Reading With Your Kids

This is a somewhat overdue follow-up to my post on Speaking With Your Kids.

A while back, my children and I finished reading through The House at Pooh Corner by A.A. Milne (you can see my mini-review here). While there were things all throughout the book that struck me, this interchange near the end of the final chapter snagged my attention like a flashing red light:
So they began going there, and after they had walked a little way Christopher Robin said: 
"What do you like doing best in the world, Pooh?" 
 "Well," said Pooh,"what I like best----" and then he had to stop and think. Because although Eating Honey was a very good thing to do, there was a moment just before you began to eat it which was better than when you were, but he didn't know what it was called.
What is that called? The thing which brought this particular exchange to my attention was the fact that what Milne, through the honey-stained lips of Pooh, describes is the experience C.S. Lewis would refer to as Joy in his autobiography Surprised by Joy, some 27 years later. The stabbing sense of happiness or satisfaction that comes from the anticipation of a pleasure without or prior to the experience itself. And here is Milne writing about it in a children's book about a boy and his stuffed bear. This sort of thoughtfulness and insight is not uncommon from Milne (see here, and here).

These sort of children's books do exist. Places like the 100 Acre Wood, Narnia, The Lonely Mountain, and Mr. McGregor's garden hold a world of wonderful enjoyment and learning for our children. Leaning about the real world of thoughts, emotions, sin, salvation, courage, cowardice, and on and on.

This isn't any great secret, at least I don't think it is. And yet we still, as parents, fall into three pitfalls, which I shall address in turn.

1) Thinking movies and the television are good for our kids.

I'm not a radical anti-TV type. At least not yet. But I do have serious doubts as to any benefit that will be gained from watching movies or television shows. Screens are a completely unidirectional form of communication; they involve no true engagement or interaction from the viewer. We simply receive whatever the writer, director, producer, etc have determined we are to receive. Sometimes that's good, often it's not. But even when it is good, we have not participated in the same way we do with Edmund when he betrays his siblings or is restored by Aslan. It's a lot harder to see through the animation to grasp that Eeyore isn't actually a sad donkey, he's gloomy person, the sort that will suck the life out of any party if you let them. You are (I hope) actively evaluating these words as you read them. The same is rarely true of what we see coming through the tube (as anachronistic as that term may be).

2) Not reading to our kids.

I may not be (completely) anti-TV, but I am anti non-reading. If you don't read to your kids I'm tempted to say you should be drawn and quartered, but that probably wouldn't solve the problem, so let me offer some advice to you: parents who love their children hug them, spank them, and read to them. Beyond all of evidence which supports reading to your children for the sake of their intellectual well-being, I think there is something profoundly important about the kind of focused attention you are giving a child as they sit on your lap listening to you read. You are both engaged together in this common activity of Progressing with Pilgrim, Adventuring with Bilbo, or Colleting Nuts with Timmy Tiptoes. Your kids need you, and reading to them is an important way that you can give yourself to them.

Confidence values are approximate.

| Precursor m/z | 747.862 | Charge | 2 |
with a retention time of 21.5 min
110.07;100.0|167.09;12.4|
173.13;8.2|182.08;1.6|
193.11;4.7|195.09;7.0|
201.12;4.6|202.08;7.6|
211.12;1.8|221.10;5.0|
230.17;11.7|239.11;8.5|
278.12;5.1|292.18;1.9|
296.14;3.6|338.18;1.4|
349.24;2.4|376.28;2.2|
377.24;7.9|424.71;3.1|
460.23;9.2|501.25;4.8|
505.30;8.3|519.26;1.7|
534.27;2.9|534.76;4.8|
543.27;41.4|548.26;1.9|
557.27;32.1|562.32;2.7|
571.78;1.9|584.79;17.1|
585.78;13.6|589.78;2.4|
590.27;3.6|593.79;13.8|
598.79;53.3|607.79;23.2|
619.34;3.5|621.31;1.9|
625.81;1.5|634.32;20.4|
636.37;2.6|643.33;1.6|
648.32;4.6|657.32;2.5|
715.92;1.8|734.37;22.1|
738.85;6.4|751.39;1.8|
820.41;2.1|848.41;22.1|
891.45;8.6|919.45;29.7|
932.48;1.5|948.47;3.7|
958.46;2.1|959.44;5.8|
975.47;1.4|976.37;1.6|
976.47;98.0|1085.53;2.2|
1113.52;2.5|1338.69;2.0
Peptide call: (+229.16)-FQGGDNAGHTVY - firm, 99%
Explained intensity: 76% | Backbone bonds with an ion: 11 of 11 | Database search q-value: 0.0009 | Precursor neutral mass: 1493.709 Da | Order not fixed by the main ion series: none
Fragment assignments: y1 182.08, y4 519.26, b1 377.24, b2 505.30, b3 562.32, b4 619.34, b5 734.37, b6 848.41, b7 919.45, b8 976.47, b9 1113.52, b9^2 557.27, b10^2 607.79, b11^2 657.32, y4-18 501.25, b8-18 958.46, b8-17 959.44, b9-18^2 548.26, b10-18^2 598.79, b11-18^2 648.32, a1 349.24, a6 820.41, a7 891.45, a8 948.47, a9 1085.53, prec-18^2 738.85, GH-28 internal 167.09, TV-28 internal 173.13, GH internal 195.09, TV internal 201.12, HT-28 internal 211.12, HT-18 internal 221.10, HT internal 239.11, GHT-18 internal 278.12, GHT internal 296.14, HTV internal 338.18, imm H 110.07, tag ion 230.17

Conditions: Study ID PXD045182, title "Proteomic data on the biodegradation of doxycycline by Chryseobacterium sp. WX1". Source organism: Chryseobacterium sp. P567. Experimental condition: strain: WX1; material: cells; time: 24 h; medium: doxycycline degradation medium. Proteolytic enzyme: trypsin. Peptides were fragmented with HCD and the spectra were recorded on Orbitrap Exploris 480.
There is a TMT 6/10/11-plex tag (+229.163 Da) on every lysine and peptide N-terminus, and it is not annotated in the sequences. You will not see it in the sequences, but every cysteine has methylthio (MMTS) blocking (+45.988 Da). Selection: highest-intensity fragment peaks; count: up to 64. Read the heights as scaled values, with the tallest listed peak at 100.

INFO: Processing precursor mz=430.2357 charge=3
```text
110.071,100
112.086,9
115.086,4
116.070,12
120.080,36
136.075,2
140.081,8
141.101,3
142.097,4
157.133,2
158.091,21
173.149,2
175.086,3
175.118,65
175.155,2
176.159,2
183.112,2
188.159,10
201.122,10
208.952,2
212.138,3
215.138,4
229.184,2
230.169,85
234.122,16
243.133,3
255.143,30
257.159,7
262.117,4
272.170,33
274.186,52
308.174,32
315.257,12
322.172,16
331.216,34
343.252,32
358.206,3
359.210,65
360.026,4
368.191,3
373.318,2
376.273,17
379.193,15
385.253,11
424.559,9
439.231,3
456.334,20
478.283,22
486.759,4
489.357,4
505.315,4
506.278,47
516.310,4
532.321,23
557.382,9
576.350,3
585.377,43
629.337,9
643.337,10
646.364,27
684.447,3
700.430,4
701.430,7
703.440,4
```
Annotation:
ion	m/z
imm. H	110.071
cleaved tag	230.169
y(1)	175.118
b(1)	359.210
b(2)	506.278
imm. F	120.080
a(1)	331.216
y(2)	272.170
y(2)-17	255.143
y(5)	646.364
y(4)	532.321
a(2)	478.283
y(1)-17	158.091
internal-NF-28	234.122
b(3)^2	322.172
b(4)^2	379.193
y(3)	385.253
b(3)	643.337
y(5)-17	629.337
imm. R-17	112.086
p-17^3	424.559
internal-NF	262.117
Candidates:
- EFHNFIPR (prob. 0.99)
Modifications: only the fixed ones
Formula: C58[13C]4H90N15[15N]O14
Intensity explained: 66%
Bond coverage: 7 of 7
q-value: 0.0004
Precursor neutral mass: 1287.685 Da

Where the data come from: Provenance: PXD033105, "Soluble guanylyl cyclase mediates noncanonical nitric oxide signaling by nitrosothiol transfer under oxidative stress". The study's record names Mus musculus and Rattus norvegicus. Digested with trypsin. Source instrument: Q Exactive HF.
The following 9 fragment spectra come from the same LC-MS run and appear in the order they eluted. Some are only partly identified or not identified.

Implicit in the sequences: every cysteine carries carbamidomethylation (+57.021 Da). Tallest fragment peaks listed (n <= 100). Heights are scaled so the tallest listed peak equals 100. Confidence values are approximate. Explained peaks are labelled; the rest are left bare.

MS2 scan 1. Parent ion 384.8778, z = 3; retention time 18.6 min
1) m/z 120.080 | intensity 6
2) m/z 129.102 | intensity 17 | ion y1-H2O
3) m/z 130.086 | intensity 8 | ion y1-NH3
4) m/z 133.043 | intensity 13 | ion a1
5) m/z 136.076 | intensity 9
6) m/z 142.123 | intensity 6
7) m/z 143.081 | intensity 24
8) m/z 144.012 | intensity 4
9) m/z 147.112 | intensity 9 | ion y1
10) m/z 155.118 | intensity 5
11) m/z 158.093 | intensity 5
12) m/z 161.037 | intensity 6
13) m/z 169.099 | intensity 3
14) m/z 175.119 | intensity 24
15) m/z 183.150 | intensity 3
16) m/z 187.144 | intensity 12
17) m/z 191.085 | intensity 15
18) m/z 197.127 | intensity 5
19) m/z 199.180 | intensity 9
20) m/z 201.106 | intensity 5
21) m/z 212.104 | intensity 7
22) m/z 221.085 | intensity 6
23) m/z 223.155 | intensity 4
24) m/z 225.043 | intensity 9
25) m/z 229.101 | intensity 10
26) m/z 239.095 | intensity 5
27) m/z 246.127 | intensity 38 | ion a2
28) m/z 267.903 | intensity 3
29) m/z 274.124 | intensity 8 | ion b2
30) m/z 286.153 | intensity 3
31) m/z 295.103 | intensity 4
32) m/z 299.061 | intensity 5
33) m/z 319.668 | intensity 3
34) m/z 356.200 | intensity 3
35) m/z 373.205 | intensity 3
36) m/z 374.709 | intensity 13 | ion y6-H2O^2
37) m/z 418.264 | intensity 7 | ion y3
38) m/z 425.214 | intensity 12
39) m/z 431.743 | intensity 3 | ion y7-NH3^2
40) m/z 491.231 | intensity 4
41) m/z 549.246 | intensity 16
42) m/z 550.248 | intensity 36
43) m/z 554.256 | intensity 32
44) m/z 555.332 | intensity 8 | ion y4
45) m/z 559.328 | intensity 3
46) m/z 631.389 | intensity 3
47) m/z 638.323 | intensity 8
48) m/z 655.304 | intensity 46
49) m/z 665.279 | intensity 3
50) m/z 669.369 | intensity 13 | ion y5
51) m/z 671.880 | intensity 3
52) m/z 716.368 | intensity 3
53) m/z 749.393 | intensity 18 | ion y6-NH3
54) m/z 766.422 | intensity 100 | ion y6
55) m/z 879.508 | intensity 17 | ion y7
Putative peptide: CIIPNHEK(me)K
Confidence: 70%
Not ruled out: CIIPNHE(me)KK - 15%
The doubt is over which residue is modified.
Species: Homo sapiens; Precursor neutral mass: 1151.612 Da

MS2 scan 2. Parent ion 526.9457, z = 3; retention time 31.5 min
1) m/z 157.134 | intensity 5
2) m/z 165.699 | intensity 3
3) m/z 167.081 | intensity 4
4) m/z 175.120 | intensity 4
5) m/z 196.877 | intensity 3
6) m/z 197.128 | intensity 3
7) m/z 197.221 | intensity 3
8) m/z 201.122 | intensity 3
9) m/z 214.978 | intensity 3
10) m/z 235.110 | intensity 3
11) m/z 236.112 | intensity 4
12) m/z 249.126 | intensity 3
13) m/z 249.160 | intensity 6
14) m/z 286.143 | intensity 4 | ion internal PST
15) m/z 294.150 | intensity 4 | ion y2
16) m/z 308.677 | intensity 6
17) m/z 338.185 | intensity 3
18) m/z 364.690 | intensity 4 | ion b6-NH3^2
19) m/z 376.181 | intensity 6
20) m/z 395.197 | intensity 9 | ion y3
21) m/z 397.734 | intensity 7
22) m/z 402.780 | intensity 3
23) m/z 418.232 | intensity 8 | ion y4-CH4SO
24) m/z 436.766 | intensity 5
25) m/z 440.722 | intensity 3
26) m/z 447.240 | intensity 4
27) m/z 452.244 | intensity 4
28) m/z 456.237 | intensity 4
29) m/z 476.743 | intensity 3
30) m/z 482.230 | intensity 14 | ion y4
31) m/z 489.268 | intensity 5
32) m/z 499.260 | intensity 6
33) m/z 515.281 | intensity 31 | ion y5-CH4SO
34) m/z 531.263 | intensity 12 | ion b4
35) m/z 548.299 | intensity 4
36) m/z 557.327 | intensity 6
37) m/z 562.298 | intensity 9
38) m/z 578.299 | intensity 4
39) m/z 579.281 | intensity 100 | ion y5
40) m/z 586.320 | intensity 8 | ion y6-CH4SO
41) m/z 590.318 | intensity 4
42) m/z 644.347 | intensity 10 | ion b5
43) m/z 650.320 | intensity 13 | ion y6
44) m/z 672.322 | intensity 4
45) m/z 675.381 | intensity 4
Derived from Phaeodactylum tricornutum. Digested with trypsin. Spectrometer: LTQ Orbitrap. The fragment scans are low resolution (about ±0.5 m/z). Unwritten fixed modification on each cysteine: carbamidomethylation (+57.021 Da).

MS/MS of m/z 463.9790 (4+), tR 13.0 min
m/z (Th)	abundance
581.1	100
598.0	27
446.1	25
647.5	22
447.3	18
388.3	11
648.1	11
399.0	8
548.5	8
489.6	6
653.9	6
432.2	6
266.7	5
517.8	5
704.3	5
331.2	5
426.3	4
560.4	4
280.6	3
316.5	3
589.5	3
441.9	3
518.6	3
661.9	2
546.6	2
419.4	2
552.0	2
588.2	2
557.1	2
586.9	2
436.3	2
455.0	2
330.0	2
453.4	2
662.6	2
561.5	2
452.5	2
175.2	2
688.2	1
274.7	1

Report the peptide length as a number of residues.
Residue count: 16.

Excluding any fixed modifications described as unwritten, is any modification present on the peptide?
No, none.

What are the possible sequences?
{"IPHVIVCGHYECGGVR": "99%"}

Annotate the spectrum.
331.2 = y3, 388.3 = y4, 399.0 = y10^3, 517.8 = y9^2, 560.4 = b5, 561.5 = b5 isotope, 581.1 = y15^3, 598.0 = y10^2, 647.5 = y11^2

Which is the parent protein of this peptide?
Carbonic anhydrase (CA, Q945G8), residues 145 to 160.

3) Reading the wrong books.

This one is tricky. For a number of reasons. First, as the Preacher in Ecclesiastes says, of the making of many books, there is no end. People are always making new books. And to be quite frank, most of them aren't worth the paper they are printed on. Second, just as marshmallows aren't always bad, so My Little Pony and Disney princess books aren't always bad. But when that's all you consume, things aren't going to go so well for you. The muscle of you mind, the strength of your imagination, and the health of your vocabulary will suffer. I have purposely made reference to a number of books that I do consider valuable, and I think reading such things is of utmost importance, especially as our children get older. So while I'm not suggesting you make the books based off of cartoons disappear, I would suggest picking up some Beatrix Potter and working in more of that. S'mores are good now and again, but better to serve up meat and potatoes for dinner.

In summary, make a habit of reading with your kids. If they're little, you're at an ideal time to start. If they're older, it's never too late. Some of my fondest memories growing up, even into my teen years, are of sitting around as a family listening to my Mom read books, such as, In the Heart of the Rockies. Don't know where to start? Here are few Dole family favorites:

Winnie the Pooh, A.A. Milne

Peter Rabbit, Beatrix Potter (and all the other tales, as well)

Hello Ninja, ND Wilson

Love and Kisses, Sarah Wilson

The Jesus Storybook Bible, Sally Lloyd-Jones

Good Night, Gorilla, Peggy Rathmann

These books obviously reflect the young age of our children. As they age, we plan to incorporate more CS Lewis, ND Wilson (his YA books), JRR Tolkien, GA Henty, John Bunyan, RL Stevenson, etc.

You'll also notice that many of those links take you to Kindle versions. I'm a pretty hardcore hardcopy guy (another post for another time), but I realize that building a library, even of children's books, is an expensive business. Electronic versions are certainly cheaper, even if the aren't as wholesome, healthy, or awesome. Just read, man. Just read.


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